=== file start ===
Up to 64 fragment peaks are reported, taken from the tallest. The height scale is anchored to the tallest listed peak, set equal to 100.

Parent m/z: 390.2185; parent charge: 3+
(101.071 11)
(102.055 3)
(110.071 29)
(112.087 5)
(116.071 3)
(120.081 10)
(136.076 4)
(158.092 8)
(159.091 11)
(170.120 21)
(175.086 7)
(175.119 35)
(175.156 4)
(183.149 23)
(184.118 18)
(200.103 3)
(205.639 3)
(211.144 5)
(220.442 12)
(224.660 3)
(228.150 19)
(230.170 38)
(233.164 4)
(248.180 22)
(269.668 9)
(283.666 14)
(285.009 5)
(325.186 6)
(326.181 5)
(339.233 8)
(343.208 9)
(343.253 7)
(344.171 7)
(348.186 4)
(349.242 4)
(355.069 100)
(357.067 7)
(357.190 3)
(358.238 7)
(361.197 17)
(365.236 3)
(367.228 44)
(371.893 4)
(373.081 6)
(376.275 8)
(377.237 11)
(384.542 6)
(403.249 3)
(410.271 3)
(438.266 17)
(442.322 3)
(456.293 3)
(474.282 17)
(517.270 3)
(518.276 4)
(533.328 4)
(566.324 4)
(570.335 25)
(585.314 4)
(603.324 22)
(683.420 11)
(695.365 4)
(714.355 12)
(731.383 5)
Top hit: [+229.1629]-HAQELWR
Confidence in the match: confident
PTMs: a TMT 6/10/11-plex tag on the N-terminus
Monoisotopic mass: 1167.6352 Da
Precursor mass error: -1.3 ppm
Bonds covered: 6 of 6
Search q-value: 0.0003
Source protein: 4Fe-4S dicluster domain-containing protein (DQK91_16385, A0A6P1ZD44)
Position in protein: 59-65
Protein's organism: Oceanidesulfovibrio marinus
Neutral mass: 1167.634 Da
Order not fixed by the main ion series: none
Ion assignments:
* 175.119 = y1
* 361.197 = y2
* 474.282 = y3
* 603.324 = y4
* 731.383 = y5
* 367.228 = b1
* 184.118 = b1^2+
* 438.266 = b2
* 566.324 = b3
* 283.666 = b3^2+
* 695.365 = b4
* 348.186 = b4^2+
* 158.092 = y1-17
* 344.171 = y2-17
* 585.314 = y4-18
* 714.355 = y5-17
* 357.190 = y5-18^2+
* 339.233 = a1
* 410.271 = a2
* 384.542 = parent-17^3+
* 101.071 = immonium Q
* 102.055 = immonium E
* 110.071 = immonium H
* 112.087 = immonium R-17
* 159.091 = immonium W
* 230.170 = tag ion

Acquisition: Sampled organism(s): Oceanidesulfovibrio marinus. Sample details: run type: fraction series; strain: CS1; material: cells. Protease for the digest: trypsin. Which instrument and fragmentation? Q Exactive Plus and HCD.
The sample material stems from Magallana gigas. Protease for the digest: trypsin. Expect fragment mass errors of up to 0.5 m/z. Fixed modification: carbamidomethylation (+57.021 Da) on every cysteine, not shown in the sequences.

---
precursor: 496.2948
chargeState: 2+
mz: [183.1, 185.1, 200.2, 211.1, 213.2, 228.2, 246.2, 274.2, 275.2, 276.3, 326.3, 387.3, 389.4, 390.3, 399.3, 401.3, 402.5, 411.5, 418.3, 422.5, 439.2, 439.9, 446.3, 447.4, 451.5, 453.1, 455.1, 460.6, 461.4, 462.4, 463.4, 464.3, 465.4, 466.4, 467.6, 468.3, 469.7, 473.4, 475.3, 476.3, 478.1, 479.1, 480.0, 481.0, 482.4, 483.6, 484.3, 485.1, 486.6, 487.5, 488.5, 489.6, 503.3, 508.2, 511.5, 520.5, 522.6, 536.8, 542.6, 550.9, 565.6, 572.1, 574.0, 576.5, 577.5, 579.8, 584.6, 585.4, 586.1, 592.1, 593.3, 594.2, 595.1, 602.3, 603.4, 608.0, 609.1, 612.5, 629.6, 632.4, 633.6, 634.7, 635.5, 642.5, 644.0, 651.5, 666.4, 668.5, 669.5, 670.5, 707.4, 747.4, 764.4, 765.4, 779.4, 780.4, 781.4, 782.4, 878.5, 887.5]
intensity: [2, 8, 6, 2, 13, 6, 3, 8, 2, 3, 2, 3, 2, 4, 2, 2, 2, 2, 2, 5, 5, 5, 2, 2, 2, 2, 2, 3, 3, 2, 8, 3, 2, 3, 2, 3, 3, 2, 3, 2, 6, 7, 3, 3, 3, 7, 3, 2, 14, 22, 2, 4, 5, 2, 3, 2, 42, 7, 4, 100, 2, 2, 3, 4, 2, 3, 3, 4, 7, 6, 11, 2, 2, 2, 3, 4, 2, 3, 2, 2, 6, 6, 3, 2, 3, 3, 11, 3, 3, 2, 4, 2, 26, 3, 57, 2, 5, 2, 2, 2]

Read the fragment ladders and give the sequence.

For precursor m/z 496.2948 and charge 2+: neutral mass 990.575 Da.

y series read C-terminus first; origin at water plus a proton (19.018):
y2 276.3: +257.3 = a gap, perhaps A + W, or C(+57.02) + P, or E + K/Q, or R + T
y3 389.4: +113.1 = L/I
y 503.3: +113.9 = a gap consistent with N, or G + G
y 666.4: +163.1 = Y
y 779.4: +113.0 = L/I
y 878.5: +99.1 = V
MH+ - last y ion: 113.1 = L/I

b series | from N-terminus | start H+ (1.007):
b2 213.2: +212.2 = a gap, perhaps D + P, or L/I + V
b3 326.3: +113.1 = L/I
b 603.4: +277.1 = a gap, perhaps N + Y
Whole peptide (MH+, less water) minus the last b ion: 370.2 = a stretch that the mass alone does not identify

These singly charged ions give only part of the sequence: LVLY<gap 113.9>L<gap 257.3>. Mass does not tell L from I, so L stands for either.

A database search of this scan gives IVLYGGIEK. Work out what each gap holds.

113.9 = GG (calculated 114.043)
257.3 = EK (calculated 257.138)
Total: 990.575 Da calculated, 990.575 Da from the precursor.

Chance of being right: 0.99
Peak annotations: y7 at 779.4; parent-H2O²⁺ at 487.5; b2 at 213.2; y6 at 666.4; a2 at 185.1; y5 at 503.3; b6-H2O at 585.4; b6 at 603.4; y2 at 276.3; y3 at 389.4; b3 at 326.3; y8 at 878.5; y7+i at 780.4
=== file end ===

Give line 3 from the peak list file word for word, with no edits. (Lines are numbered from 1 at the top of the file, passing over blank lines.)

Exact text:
(101.071 11)